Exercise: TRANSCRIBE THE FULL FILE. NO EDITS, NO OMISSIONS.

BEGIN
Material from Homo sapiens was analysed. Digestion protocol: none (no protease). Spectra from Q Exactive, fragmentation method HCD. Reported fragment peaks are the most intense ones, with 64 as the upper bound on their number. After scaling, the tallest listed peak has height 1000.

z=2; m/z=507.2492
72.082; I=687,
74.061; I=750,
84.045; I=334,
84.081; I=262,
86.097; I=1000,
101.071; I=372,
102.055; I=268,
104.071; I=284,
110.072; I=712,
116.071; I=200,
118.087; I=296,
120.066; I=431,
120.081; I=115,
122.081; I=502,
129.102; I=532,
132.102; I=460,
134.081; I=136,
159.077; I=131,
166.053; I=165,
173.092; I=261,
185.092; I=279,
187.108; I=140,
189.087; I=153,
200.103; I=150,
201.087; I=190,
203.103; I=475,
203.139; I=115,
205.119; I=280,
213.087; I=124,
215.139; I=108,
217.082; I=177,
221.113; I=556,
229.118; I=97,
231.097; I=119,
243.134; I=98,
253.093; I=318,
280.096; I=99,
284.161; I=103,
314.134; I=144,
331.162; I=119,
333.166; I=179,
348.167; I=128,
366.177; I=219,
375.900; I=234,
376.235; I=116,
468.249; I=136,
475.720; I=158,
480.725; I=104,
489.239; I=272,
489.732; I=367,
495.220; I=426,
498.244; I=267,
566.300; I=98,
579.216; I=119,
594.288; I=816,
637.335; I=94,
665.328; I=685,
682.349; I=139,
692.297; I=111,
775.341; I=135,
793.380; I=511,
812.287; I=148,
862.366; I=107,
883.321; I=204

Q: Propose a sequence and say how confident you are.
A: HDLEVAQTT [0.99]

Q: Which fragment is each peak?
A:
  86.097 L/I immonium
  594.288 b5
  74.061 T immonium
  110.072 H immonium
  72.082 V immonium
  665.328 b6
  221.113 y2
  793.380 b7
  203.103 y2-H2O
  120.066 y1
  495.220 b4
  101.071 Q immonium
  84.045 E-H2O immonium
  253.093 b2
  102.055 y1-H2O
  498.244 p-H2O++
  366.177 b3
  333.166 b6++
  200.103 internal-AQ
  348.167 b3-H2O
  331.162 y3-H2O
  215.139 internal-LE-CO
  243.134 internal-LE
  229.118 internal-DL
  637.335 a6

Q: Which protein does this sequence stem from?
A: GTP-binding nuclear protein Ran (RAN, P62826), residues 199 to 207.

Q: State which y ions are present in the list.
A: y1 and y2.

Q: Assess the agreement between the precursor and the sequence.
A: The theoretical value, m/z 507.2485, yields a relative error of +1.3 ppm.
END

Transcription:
Material from Homo sapiens was analysed. Digestion protocol: none (no protease). Spectra from Q Exactive, fragmentation method HCD. Reported fragment peaks are the most intense ones, with 64 as the upper bound on their number. After scaling, the tallest listed peak has height 1000.

z=2; m/z=507.2492
72.082; I=687,
74.061; I=750,
84.045; I=334,
84.081; I=262,
86.097; I=1000,
101.071; I=372,
102.055; I=268,
104.071; I=284,
110.072; I=712,
116.071; I=200,
118.087; I=296,
120.066; I=431,
120.081; I=115,
122.081; I=502,
129.102; I=532,
132.102; I=460,
134.081; I=136,
159.077; I=131,
166.053; I=165,
173.092; I=261,
185.092; I=279,
187.108; I=140,
189.087; I=153,
200.103; I=150,
201.087; I=190,
203.103; I=475,
203.139; I=115,
205.119; I=280,
213.087; I=124,
215.139; I=108,
217.082; I=177,
221.113; I=556,
229.118; I=97,
231.097; I=119,
243.134; I=98,
253.093; I=318,
280.096; I=99,
284.161; I=103,
314.134; I=144,
331.162; I=119,
333.166; I=179,
348.167; I=128,
366.177; I=219,
375.900; I=234,
376.235; I=116,
468.249; I=136,
475.720; I=158,
480.725; I=104,
489.239; I=272,
489.732; I=367,
495.220; I=426,
498.244; I=267,
566.300; I=98,
579.216; I=119,
594.288; I=816,
637.335; I=94,
665.328; I=685,
682.349; I=139,
692.297; I=111,
775.341; I=135,
793.380; I=511,
812.287; I=148,
862.366; I=107,
883.321; I=204

Q: Propose a sequence and say how confident you are.
A: HDLEVAQTT [0.99]

Q: Which fragment is each peak?
A:
  86.097 L/I immonium
  594.288 b5
  74.061 T immonium
  110.072 H immonium
  72.082 V immonium
  665.328 b6
  221.113 y2
  793.380 b7
  203.103 y2-H2O
  120.066 y1
  495.220 b4
  101.071 Q immonium
  84.045 E-H2O immonium
  253.093 b2
  102.055 y1-H2O
  498.244 p-H2O++
  366.177 b3
  333.166 b6++
  200.103 internal-AQ
  348.167 b3-H2O
  331.162 y3-H2O
  215.139 internal-LE-CO
  243.134 internal-LE
  229.118 internal-DL
  637.335 a6

Q: Which protein does this sequence stem from?
A: GTP-binding nuclear protein Ran (RAN, P62826), residues 199 to 207.

Q: State which y ions are present in the list.
A: y1 and y2.

Q: Assess the agreement between the precursor and the sequence.
A: The theoretical value, m/z 507.2485, yields a relative error of +1.3 ppm.